Types of Steel Piping and Applications

in Steel


Steel is the most commonly used material when needing piping because of its durability and its natural chemical properties that make it withstand corrosion. Due to the chemical properties of steel, the steel piping can be designed to project specifications. Steel is created through the process of combining additional carbon to iron. This modification process is done through increasing the amount of carbon added to the iron used to create the steel. The more carbon added to the iron, the higher it’s durability and corrosion resistance.

The primary differentiators between the types of steel piping are the planned usage, chemical composition and size. There are two primary types of steel piping: line and standard.

Line Piping:

This kind of piping is used for transporting large amounts of combustible liquids and gasses which are traditionally used for energy distribution. These hollow steel tubes are normally built to pipeline long distances as an alternative to other costly transportation systems such as trains and trucking. On the lower end line pipes, they are used to supply fuel for gas or electric furnaces.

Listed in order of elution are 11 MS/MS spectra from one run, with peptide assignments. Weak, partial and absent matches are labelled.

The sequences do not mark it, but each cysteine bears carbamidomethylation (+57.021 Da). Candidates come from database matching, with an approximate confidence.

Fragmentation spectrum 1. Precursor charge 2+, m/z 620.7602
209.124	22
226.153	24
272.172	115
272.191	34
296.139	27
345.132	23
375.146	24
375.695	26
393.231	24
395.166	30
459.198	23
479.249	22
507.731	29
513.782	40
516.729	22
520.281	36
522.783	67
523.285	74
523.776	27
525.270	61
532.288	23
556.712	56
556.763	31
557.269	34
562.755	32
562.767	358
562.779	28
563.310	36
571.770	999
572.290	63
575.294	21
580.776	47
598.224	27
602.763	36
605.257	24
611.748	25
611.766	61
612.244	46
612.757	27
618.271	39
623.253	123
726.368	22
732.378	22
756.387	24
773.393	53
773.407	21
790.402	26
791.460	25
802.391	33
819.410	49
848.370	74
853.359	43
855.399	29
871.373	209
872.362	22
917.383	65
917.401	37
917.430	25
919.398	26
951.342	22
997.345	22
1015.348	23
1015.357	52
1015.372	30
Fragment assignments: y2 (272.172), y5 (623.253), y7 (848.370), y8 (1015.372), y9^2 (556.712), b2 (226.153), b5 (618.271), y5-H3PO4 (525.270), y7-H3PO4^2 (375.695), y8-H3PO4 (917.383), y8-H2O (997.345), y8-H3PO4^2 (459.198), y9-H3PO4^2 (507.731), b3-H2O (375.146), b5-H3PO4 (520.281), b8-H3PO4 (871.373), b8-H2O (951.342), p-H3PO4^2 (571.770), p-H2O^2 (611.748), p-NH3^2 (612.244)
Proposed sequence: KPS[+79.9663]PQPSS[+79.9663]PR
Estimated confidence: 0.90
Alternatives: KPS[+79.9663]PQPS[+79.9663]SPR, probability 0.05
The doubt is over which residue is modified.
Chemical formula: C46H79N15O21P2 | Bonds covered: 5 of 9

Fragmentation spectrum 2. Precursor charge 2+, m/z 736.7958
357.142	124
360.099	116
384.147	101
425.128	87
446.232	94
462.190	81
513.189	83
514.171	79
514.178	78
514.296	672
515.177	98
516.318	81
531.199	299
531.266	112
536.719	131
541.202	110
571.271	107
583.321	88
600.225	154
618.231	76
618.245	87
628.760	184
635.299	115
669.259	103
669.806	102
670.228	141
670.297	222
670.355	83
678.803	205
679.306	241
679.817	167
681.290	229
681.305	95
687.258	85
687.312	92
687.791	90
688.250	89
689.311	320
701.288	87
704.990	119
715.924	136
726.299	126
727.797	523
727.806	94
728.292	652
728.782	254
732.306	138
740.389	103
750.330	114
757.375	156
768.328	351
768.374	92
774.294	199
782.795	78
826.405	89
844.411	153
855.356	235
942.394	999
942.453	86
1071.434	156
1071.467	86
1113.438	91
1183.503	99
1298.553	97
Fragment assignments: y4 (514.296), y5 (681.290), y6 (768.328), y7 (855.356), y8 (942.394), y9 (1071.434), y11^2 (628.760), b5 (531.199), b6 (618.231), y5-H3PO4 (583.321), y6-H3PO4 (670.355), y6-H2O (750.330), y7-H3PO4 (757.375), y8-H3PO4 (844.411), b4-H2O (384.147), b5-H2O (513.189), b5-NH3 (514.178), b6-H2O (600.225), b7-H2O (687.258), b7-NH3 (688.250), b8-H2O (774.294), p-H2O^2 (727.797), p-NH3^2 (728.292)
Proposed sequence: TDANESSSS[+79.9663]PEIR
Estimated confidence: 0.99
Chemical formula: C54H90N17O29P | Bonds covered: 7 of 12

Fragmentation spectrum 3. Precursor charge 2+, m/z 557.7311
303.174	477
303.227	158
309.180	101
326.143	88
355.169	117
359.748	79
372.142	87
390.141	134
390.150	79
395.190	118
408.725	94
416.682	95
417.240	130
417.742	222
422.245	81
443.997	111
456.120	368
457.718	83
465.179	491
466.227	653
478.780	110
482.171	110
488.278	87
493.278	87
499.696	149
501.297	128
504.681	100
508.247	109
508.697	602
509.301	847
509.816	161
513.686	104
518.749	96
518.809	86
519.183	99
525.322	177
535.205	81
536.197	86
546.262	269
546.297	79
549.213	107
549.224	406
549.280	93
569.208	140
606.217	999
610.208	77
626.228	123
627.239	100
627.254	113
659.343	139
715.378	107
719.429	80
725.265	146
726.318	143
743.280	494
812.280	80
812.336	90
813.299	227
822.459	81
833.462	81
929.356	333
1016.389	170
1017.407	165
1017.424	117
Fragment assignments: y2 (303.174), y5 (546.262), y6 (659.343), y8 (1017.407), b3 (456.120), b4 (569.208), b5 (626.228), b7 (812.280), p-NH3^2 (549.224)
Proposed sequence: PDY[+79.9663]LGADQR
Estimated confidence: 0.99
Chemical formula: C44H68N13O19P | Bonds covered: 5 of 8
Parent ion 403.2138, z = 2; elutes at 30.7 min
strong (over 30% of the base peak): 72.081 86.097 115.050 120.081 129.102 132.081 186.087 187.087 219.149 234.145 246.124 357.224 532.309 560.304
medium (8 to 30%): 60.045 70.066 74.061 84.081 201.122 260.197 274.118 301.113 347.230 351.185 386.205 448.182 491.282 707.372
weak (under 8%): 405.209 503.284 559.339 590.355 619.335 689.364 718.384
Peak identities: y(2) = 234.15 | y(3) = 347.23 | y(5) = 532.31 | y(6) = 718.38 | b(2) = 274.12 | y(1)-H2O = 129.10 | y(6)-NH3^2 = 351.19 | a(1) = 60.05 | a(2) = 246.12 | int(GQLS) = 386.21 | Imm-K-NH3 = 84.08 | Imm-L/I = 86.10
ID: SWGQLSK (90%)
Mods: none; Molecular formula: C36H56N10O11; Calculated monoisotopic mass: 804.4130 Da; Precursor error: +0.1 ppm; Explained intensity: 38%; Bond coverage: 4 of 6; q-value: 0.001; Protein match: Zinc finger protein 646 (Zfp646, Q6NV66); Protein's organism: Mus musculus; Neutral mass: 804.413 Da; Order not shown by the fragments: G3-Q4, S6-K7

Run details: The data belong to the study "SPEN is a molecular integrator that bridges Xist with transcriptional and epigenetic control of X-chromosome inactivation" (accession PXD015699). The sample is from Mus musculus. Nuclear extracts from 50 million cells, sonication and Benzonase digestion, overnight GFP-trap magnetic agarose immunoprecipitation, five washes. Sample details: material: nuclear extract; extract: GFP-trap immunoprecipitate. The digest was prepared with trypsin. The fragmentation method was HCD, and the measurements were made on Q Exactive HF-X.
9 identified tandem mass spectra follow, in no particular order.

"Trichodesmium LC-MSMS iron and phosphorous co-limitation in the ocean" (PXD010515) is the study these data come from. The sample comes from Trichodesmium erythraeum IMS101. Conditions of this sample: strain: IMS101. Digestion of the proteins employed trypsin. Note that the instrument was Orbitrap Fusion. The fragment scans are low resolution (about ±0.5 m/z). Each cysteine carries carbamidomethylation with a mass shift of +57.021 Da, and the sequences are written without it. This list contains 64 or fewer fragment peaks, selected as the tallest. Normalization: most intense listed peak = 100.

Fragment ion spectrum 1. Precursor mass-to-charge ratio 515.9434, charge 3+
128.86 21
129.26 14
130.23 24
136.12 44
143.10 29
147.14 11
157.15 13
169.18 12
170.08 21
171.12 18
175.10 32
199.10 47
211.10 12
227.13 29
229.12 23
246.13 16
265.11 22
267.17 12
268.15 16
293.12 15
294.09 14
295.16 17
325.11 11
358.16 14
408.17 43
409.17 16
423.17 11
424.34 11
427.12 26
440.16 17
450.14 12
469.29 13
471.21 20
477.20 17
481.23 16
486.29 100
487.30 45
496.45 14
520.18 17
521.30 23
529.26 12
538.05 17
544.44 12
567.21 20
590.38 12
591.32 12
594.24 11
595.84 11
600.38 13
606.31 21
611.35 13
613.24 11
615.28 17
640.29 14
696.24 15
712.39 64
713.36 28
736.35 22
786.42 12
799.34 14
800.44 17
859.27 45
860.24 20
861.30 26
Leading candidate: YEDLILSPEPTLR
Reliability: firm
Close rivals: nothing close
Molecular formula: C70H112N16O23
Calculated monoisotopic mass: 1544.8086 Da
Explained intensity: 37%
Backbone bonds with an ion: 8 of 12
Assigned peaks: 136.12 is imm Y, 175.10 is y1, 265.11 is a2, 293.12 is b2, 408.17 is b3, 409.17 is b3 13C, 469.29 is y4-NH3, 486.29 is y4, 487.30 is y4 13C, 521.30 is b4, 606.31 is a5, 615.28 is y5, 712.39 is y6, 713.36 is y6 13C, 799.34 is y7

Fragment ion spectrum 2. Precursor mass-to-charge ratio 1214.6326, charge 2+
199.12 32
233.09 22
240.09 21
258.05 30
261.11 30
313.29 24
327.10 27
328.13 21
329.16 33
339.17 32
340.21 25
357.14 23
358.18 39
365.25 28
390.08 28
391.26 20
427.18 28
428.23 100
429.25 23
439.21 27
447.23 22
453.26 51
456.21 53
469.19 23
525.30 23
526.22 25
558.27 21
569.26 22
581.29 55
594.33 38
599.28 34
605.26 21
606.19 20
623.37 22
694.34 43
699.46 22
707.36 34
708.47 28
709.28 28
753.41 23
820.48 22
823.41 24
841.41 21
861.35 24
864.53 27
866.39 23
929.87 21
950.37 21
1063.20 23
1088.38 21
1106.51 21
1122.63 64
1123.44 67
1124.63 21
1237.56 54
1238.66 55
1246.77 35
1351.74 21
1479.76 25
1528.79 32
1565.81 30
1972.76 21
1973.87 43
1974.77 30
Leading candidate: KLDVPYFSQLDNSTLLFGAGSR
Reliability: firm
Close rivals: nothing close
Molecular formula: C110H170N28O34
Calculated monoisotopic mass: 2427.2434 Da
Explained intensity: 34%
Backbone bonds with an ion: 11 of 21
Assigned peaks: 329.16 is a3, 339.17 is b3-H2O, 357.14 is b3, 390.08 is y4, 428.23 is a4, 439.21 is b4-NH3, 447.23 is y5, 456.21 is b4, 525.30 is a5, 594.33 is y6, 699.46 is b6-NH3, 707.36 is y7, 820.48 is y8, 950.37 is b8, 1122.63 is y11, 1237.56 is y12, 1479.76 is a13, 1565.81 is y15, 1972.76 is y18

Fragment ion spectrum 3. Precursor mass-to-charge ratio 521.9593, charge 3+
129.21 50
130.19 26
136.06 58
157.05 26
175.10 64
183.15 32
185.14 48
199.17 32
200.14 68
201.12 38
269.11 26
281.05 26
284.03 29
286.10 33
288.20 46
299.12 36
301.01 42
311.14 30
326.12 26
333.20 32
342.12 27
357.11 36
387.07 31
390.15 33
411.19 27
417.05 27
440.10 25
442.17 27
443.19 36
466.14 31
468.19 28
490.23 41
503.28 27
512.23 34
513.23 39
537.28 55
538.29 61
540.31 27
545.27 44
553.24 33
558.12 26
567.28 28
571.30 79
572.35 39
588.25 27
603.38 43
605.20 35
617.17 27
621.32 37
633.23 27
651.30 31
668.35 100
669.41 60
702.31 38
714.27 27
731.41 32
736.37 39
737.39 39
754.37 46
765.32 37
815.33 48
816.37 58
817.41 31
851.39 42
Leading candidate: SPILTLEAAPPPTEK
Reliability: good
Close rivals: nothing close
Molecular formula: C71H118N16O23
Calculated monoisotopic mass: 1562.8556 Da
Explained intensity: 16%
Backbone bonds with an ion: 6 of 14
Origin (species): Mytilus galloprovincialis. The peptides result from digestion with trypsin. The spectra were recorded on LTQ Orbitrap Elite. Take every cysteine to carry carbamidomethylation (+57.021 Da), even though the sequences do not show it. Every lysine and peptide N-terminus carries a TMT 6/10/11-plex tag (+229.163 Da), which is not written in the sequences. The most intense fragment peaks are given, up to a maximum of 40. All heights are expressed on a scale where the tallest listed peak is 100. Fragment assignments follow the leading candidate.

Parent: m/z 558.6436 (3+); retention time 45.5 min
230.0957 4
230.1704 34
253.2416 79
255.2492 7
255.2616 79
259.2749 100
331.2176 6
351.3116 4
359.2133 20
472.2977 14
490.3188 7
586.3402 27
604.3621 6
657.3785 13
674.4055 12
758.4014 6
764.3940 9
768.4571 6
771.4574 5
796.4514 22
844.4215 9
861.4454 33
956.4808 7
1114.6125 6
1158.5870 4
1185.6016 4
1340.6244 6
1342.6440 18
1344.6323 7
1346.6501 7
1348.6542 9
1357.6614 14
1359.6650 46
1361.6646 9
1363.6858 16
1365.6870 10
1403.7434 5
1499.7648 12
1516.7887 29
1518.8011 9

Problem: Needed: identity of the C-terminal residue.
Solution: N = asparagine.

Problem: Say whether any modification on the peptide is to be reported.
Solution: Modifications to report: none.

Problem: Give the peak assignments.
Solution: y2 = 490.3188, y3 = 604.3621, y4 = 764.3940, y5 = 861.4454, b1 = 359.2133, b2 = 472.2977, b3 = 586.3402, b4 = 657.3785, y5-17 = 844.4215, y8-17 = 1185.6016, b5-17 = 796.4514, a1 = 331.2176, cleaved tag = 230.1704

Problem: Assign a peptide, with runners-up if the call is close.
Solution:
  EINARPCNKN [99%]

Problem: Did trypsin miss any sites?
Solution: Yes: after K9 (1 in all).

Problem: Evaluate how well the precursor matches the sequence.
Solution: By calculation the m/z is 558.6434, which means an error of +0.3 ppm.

The sizes of these kinds of pipes can range from having a diameter of 1.8 to 36 inches. Since line pipes have more than double the max diameter of a standard piping, they are able to handle a substantially large flow system due to the sheer size of the piping.

Standard Piping:

Similar to line piping, these are hollow steel tubes but are only designed to handle low pressure flow systems. These kinds of flow systems would consist of materials or resources such as electricity, water, or gas. There are two subtypes of standard piping- seamless and welded. The seamless piping is traditionally used as machinery parts or piping designed for up to 75,000 PSI. Welded seam piping is commonly used for more industrial projects and systems. Neither type is intended for high pressure systems. Within the welded seam pipe category, there are straight and spiral piping each with different structurally properties making it ideal for different projects.

For piping to fall under the “standard pipe” clarification, it must have a diameter of no more than 16 inches. Traditionally most steel piping would be black but it also can be galvanized or painted. Standard piping is commonly used in home water and gas systems. As a note, many home plumbing systems also use copper piping.

I hope this information helps you in understand the differences in steel piping.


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Joseph C. Smith has 1 articles online

Joseph C. Smith is writing on behalf of Independent Steel and Pipes, Inc. Spiral Welded Pipe 36 Inch Steel Pipe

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Types of Steel Piping and Applications

This article was published on 2011/07/15